hw3part2

hw3part2 - 20.309: Biological Instrumentation and...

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1 20.309: Biological Instrumentation and Measurement Laboratory Fall 2006 Homework Set 3.5 Sensitive optoelectronic detectors: seeing single photons Due by 12:00 noon (in class) on Tuesday, Nov. 7, 2006. This is another hybrid lab/homework; please see Section 3.4 for what you need to turn in. Contents 1 Objectives 1 2 Background 2 2.1 Photomultiplier Tube (PMT) . . . . . . . . . . . . . . . . . . . . . . . . . . . . . . . 2 2.2 Noise Sources . . . . . . . . . . . . . . . . . . . . . . . . . . . . . . . . . . . . . . . . 3 2.2.1 Photon Shot Noise . . . . . . . . . . . . . . . . . . . . . . . . . . . . . . . . . 3 2.2.2 Electron Shot Noise . . . . . . . . . . . . . . . . . . . . . . . . . . . . . . . . 3 2.2.3 Johnson Noise . . . . . . . . . . . . . . . . . . . . . . . . . . . . . . . . . . . 3 3 Experimental Procedures 4 3.1 Hardware set-up . . . . . . . . . . . . . . . . . . . . . . . . . . . . . . . . . . . . . . 4 3.2 Software . . . . . . . . . . . . . . . . . . . . . . . . . . . . . . . . . . . . . . . . . . . 5 3.3 Experiment Roadmap . . . . . . . . . . . . . . . . . . . . . . . . . . . . . . . . . . . 6 3.4 Data Analysis and “Deliverables” . . . . . . . . . . . . . . . . . . . . . . . . . . . . . 6 Objectives 1. Understand the principles of operation of photomultiplier tubes (PMTs). 2. Build signal conditioning electronics to capture and detect the optical signal generated by a photomultiplier tube. 3. Observe single-photon events with the detector. 4. Understand some of the noise characteristics of the PMT-circuit system as affected by light level and gain. 1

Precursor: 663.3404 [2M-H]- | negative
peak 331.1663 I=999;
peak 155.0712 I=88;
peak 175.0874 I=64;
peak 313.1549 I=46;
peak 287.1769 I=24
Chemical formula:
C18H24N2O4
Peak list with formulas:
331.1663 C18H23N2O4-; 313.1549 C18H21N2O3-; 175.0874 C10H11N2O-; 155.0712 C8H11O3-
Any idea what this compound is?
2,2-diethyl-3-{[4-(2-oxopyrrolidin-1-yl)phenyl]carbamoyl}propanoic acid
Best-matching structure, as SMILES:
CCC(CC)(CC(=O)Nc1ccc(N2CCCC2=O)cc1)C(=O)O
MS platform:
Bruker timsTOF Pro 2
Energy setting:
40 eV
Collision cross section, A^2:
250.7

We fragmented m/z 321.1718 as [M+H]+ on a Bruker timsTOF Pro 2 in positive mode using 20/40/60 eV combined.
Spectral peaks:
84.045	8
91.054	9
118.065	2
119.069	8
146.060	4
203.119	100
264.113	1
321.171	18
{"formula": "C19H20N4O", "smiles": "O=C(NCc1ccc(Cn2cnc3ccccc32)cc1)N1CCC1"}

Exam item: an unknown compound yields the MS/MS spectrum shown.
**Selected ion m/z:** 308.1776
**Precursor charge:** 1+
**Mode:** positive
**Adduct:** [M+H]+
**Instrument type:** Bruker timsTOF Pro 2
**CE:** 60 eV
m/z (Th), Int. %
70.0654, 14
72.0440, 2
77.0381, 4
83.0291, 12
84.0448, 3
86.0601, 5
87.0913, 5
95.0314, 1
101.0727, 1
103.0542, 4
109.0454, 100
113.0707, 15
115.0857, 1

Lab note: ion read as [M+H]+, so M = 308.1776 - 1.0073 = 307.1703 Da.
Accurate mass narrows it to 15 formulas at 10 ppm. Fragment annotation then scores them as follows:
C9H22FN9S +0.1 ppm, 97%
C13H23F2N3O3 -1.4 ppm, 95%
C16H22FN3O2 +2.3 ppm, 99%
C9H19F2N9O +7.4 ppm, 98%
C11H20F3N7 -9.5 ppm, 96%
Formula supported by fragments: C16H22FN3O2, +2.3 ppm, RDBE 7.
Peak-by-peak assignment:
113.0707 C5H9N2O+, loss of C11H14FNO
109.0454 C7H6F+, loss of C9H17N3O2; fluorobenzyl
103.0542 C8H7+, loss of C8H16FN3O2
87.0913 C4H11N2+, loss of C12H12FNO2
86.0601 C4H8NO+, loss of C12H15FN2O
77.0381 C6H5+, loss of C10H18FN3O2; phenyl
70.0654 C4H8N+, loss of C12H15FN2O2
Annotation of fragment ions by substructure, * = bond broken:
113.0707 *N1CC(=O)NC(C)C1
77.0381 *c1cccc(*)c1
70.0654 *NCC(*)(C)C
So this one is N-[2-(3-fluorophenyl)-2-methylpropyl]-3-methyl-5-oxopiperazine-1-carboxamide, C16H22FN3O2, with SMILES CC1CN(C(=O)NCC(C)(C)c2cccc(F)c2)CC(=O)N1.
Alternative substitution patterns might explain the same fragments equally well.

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20.309: Biological Instrumentation and Measurement Laboratory Fall 2006 2 Background 2.1 Photomultiplier Tube (PMT) For low light-level detection and measurement, you can’t beat the photomultiplier. This clever device allows a photon to eject an electron from a light-sensitive alkali metal photocath- ode. The photomultiplier then amplifies this feeble photocurrent by using a high voltage to accelerate the electron onto successive surfaces (dynodes), from which a cascade of additional electrons is easily generated (Figure 1). This use of “electron multiplication” yields extremely low-noise amplification of the initial photocurrent signal. The final current is col- lected by the anode, usually run near ground potential. Figure 1: Principle of PMT operation: a high neg- ative voltage applied to the photocathode acceler- A PMT is a linear device in the sense that the current output is proportional to the ates electrons down the dynode chain. light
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hw3part2 - 20.309: Biological Instrumentation and...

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